What's this for?
A nascent business idea implies a choice of different business sectors it can enter or routes to market it can choose. Some industries are harder to enter than others, and some routes present competitive obstacles, while other options may be easier.
The differences between industry environments also imply different choices between the activities that your venture should perform itself (design, production, sales, etc.), as opposed to outsourcing or working with other players in the sector (such as manufacturers, distributors, designers or other external partners). To what extent should you 'integrate vertically' or outsource/partner? How powerful are the other players in your prospective industry?
Value chain analyses are most appropriate for positioning your venture in an industry of physical products going through a product design, manufacturing and distribution process.
Value network analyses are particularly useful for positioning a venture offering virtual products or services with easy distribution channels, such as internet-based businesses, where value and money are not always exchanged in a two-way linear fashion (e.g. site visitors consume website content, but advertisers pay for it).
However, the above are not rigid rules – decide whether one or both are useful case by case! They are different ways of visualising your industry environment and the business relationships you will need to form.
Recommended easy reading for context: Chapter 5 of The Smart Entrepreneur.
To identify the ‘paths of least resistance’ to reach the market, for instance:
• To map out and understand the industry players relevant to your business, so you can determine the functions your business can or should perform and those it should not or cannot.
- A value chain maps the value added at each step in a linear process from technical development through to the sale of the product. It plots commercial relationships between the different segments of a business sector (technology inventors and suppliers, product designers, manufacturers, marketers, distributors and vendors, consultants, etc.).
- A value network broadens the concept to a web that includes all parties or circumstances affecting the value of a product or service, with or without money transfer, and helps identify interest groups complementary to your business.
• To structure your thinking about the strength of your proposition and the way you can realistically create value from your venture:
- Where you will sit in the value chain (or whether you should choose a different sector value chain which you could enter more successfully).
- Which partners you need in order to deliver your product or service to the end customer.
o How other industry players may create obstacles, depending on your respective strengths and incentives.
o How partnerships adding value for all players might be created.
• To think about possible business models by considering different value chains or networks, or different business sectors to enter, including:
- Whether you are more likely to enter a market for end products or a market for technology, depending partly on the size and strength of other players.
• To begin considering the possible pricing of your end-product (or service) in view of the players involved (because most players will exact a fee, commission or trade-off for being part of your value chain). More about this in the section on Business Models.
1. Click the links to access the Learning Manuals: IE&D Value Chain and IE&D Value Network.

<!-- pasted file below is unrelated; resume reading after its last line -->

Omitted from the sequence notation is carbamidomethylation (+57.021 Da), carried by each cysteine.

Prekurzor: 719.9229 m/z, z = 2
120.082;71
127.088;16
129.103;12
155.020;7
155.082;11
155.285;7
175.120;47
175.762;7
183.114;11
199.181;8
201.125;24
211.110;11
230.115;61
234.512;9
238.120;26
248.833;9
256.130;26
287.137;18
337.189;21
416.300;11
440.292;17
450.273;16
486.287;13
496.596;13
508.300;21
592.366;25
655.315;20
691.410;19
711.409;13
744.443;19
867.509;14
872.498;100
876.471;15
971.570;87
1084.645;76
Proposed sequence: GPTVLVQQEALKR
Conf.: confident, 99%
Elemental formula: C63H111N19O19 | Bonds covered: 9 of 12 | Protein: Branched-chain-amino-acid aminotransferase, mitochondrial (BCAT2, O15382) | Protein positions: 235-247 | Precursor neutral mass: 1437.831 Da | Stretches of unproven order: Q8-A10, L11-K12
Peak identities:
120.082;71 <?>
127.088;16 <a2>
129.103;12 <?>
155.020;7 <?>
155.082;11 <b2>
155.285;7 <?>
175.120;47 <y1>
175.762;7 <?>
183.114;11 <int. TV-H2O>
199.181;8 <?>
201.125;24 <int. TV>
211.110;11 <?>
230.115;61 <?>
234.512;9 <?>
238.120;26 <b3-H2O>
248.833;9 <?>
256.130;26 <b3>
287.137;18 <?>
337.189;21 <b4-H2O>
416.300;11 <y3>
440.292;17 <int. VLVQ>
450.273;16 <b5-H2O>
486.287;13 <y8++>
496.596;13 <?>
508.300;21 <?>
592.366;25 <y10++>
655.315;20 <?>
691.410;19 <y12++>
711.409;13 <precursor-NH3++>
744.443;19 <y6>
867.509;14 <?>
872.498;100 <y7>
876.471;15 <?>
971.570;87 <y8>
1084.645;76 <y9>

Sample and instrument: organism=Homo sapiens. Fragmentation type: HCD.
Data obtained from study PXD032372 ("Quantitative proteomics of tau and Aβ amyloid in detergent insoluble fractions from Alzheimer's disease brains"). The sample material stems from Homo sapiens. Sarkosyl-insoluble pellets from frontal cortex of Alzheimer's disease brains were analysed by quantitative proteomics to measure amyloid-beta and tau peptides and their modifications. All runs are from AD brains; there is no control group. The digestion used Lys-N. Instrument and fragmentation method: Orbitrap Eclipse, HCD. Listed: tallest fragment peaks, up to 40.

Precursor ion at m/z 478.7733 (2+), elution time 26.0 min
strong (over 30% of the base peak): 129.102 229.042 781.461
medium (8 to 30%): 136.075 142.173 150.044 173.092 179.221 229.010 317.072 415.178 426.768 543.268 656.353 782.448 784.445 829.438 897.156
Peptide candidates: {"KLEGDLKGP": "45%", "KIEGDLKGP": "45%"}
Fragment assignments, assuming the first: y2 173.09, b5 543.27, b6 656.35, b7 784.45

2. a) For a Value Chain:
• Plot out the steps and players needed to reach the end customer and make a diagram.
• Identify all aspects of value: ‘what specific attributes is the client paying for?’
• Identify which activities you can/want to perform as a venture and which should be done by others (complementary assets).
• Look at upstream and downstream environments: are there many players or do a few players monopolise the chain?
• Draw conclusions about the power you can obtain in the value chain; is it strong enough? How could you increase it to retain value? Where may you have to give away value and where can you retain it? Where might you have to build capacity (complementary assets) to occupy more of the chain?
2. b) For a Value Network:
• Plot out other players who currently or potentially play a role in the attractiveness of your product/service.
• Identify flows of value that may be created between players, including non-financial value (e.g.: reciprocal publicity, knowledge sharing, complementary products and services, capacity building, customer satisfaction).
• Identify potential relationships that may create a 'pull effect' on customers.
- A good example to illustrate this type of dynamic is the ‘loop’ model of a user-generated content site:
The site provides content to readers.
Many readers generate further content for the site (articles and comments), unpaid, which attracts additional or returning readers.
The site’s operation and maintenance (and financial profit) is paid for by third-party advertising, not the users themselves.
But the advertisers are attracted by the ‘user base’, i.e. the number of readers seeing their adverts, thus creating a value loop.
- Can you think of a value loop that will draw customers to your business?
Another current example is the open source model, or the availability of API interfaces to allow other programmers to make complementary products, for instance with the iPhone. Apple is not paying external app programmers itself, but they create additional value for the Apple product, while also earning money themselves by selling the apps directly to customers.
If you need to print out a copy of the learning manual(s) for offline use, please follow these steps:
- Click the "Create PDF" button at the top right hand corner of the page.
- Scroll to the "Attachment" section (at the end of the last page).
- Click on the paperclip icon next to the manual.